NIAID Scientists Link Unexplained Anaphylaxis to Red Meat Allergy
While rare, some people experience recurrent episodes of anaphylaxis—a life-threatening allergic reaction that causes symptoms such as the constriction of airways and a dangerous drop in blood pressure—for which the triggers are never identified. Recently, researchers at NIAID found that some patients’ seemingly inexplicable anaphylaxis was actually caused by an uncommon allergy to a molecule found naturally in red meat. They note that the allergy, which is linked to a history of a specific type of tick bite, may be difficult for patients and health care teams to identify.
As the researchers describe in their article published in Allergy, 6 of the 70 study participants evaluated for unexplained frequent anaphylaxis tested positive for an allergy to galactose-a-1,3-galactose, or alpha-gal, a sugar molecule found in beef, pork, lamb and other red meats. The six adult male participants all had IgE antibodies—immune proteins associated with allergy—to alpha-gal in their blood. After implementing diets free of red meat, none of them experienced anaphylaxis in the 18 months to 3 years during which they were followed.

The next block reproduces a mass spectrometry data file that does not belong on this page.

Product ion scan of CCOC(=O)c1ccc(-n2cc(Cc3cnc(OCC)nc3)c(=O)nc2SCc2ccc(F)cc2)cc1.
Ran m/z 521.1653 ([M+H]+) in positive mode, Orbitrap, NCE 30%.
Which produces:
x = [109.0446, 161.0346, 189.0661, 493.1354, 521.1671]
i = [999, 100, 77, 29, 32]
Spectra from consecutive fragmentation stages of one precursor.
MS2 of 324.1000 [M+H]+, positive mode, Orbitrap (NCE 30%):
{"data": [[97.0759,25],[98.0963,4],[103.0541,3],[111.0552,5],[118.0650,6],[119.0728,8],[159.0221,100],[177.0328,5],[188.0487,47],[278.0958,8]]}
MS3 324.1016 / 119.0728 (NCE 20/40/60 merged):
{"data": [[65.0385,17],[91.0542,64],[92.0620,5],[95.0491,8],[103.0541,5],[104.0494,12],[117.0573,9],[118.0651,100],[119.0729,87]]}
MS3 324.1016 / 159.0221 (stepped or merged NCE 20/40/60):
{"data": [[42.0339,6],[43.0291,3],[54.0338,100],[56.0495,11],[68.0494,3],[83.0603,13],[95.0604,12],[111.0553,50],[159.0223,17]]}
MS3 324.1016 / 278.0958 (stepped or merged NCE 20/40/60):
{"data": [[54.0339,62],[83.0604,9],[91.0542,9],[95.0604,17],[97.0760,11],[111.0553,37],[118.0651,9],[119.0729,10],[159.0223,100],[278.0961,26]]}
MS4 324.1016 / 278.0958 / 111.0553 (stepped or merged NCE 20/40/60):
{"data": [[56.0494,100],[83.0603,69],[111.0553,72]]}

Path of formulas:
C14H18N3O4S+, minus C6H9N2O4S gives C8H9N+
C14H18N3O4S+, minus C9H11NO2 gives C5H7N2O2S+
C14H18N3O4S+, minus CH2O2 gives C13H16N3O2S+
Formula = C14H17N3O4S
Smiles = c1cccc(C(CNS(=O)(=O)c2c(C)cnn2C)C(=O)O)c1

While the prevalence of allergy to alpha-gal, or “alpha-gal syndrome” is not known, researchers have observed that it occurs mostly in people living in the Southeast region of the United States and certain areas of New York, New Jersey and New England. This distribution may occur because most people with an allergy to alpha-gal, including all six participants evaluated at NIH, have a history of bites from juvenile Ambylomma americanum, or Lone Star ticks.
“Alpha-gal allergy appears to be yet another reason to protect oneself from tick bites,” said NIAID director Dr. Anthony Fauci. “Food allergies can range from an inconvenience to a life-threatening condition and pose a serious and growing public health problem that urgently requires more research.”